The key metric to qualify physician and hospital providers for the incentive payments issued by the federal government in the ARRA is meaningful use. What constitutes meaningful use? Ultimately, who can evaluate each EMR for this seemingly elusive quality? Could it be easier, in fact, to identify what doesn’t qualify as meaningful?
Insurance companies, especially those who follow Medicare’s guidelines, require an increased level of proof that services were rendered to their policyholders. If sufficient proof is not provided these companies can and will deny payment and in some instances request payment back if those services were paid for previously. With the amount of fraud and abuse that has been documented through the years by physician and hospital providers alike, it is understandable that insurance companies are determined to ensure to only pay for services that were truly rendered.
Cancer treatments for example, with its expensive pharmaceuticals and radiation therapy, totaled $28.8 billion out of the 337 billion spent in Medicare payments in 2006. For more information this site contains interesting information on the cost of cancer treatment in the aging: http://www.allhealth.org/briefingmaterials/CancerandMedicareChartbookFinalfulldocumentMarch11-1412.pdf Chemotherapy services include a charge for the medications as well as a charge to administer them. If, when called upon, a provider cannot prove that these services were rendered, the patient’s insurance company will deny those services. Meaningful use now comes to the fore front.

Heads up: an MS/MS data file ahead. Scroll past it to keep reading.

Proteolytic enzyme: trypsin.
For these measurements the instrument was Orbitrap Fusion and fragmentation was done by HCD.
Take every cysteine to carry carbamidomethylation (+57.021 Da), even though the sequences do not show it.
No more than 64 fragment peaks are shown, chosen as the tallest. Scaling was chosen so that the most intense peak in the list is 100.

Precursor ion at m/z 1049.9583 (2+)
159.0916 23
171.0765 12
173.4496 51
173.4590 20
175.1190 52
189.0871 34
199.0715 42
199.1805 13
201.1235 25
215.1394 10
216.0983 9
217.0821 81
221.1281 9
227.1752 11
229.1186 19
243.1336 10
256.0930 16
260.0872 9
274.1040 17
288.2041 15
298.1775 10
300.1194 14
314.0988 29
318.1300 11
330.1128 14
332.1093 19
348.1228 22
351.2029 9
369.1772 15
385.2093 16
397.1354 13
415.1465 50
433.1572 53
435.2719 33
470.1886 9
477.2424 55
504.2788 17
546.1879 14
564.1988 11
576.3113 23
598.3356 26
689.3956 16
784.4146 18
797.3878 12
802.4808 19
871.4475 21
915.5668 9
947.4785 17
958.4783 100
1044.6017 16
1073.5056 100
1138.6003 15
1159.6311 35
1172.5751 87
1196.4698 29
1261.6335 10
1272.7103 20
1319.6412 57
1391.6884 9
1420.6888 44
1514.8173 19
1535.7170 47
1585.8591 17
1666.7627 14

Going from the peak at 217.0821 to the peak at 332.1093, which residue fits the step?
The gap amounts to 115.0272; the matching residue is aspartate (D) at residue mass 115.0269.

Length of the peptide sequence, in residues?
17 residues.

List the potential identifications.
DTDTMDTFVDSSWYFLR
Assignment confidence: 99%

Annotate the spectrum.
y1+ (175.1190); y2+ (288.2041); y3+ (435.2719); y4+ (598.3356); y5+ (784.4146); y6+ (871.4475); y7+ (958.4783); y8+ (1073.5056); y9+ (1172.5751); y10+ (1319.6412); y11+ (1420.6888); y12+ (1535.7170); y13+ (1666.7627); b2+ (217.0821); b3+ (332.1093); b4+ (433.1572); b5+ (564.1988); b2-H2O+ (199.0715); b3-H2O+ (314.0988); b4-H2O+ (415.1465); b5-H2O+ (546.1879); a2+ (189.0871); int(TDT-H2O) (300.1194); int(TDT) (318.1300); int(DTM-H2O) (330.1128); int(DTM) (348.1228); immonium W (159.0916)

Imagine this scenario. Documentation requests are received by a hospital system. Actual clinical cases where the documentation and payments are being called into question were presented. The reporting piece of the EMR software in place at this hospital system was parsed. Sadly the data extracted was not “meaningful”. The pharmaceuticals could be validated as administered but the means in which they were administered were unclear via the reporting. Even though the medications could be validated as administered the insurer will deny the entire payment resulting in a loss for that visit. How often can a provider endure this scenario before he can no longer afford to practice medicine? If clinicians are to utilize or chart in an electronic medical record then certainly there should be a means to extract the data so anyone reading its reports can validate the services.
Clinicians have been asked to migrate from paper charting. They have been trained before the introduction of EMR that not documented is not done. In the not too distant past, it was fairly straightforward to request and obtain a paper chart and then submit copies to insurance companies requesting information. How can one satisfy these documentation requests now? Is there a means to validate that an EMR system will be user friendly and allow data to be mined in a “meaningful” way, that will protect the provider and not expose him/her to risk?